Sioux City, Iowa (CNN) -- COVID-19 has been a part of our lives for about a year, but we're still learning about its long-term effects on the body.
According to the Mayo Clinic, people who continue to experience symptoms after their recovery refer to themselves as "long haulers."
Older people and those with serious health conditions are likely to experience the lingering symptoms such as fatigue, shortness of breath, a cough, joint pain and chest pain.
A new study suggests even people who have mild cases of the virus, may feel some symptoms months later.
Most COVID-19 cases are symptomatic, mild or moderate, but even in those cases, the Coronavirus can have lasting effects, even months later.
"My symptoms are constantly evolving. I get the same symptoms again and again, and it's like one will kind of disappear and then others will come up," said Stephanie Condra.
More than a year into the pandemic, there's still a lot we don't know about the virus and how it affects those who get it.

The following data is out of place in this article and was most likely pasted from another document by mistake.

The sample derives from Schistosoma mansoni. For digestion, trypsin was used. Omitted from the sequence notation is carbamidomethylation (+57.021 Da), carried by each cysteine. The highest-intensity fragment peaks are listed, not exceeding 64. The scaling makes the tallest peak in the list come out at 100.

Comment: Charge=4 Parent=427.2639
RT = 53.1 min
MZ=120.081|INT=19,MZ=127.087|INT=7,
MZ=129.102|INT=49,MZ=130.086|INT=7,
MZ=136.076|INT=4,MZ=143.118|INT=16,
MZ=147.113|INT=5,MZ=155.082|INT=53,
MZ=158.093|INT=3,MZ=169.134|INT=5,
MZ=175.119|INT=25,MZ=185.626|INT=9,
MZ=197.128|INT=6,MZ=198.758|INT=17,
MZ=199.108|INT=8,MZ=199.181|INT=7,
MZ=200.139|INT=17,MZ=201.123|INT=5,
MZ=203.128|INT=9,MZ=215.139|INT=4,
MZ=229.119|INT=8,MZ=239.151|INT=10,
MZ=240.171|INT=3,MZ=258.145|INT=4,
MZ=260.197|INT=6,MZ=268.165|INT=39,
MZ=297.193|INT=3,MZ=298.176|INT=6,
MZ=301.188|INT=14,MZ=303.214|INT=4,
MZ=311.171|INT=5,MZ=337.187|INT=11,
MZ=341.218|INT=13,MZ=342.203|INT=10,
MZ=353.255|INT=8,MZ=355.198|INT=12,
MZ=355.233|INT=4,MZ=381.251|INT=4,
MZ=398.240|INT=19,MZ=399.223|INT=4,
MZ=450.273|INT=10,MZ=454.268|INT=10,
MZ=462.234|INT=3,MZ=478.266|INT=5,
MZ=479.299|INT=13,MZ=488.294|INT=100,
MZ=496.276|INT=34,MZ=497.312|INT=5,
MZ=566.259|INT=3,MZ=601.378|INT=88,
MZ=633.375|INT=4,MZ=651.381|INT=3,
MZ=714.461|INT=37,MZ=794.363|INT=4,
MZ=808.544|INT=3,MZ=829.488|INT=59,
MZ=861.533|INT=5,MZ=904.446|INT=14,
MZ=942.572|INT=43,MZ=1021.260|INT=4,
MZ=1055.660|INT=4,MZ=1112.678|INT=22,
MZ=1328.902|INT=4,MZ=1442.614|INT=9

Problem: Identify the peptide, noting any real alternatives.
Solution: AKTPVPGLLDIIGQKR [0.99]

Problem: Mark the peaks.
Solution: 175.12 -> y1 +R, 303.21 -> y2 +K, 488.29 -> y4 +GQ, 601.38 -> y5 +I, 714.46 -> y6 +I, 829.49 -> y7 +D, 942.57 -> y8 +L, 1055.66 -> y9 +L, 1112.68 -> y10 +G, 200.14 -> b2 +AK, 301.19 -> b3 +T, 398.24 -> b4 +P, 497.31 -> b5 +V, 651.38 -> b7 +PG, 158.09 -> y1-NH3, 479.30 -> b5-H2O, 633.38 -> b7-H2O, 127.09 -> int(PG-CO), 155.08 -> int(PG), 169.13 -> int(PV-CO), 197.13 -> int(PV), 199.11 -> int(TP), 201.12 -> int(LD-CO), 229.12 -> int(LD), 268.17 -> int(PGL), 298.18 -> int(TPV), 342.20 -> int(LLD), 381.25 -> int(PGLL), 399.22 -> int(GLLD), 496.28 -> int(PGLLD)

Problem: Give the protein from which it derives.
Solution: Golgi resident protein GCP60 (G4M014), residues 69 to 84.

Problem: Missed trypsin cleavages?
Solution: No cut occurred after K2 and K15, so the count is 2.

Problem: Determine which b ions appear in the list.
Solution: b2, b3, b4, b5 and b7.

However, a new research letter published in the Journal Jama Network Open indicates 30% of more than 175 COVID patients the group researched, most of whom had mild symptoms and no hospitalization, still had persistent symptoms, up to nine months later. The most common symptoms were fatigue and loss of smell or taste.
Dr. Dayna McCarthy, Mount Sinai's Center for Post-COVID Care, said, "We're like rubber bands. We just want to kind of snap back to the way that we were before. So, I think that has been one of the biggest challenges. But if people are not able to do that, and they keep pushing, that is when the symptoms just do not get better."
Dr. McCarthy works with those suffering from post-COVID symptoms, at the Center For Post-COVID-Care at Mount Sinai Health System in New York. She says a majority of her patients are in their 20s to 50s, and with time and care, the symptoms recede.
"We are seeing patients get better. It's just glacially slow," said Dr. McCarthy.
Dr. McCarthy says much more research is needed to better understand Post-COVID Syndrome, including a better understanding of who gets it and how to best treat those patients.
Dr. McCarthy says there has been a mass collaboration of scientists and health care professionals, who are looking for answers into Post-COVID Syndrome, but she says it takes time.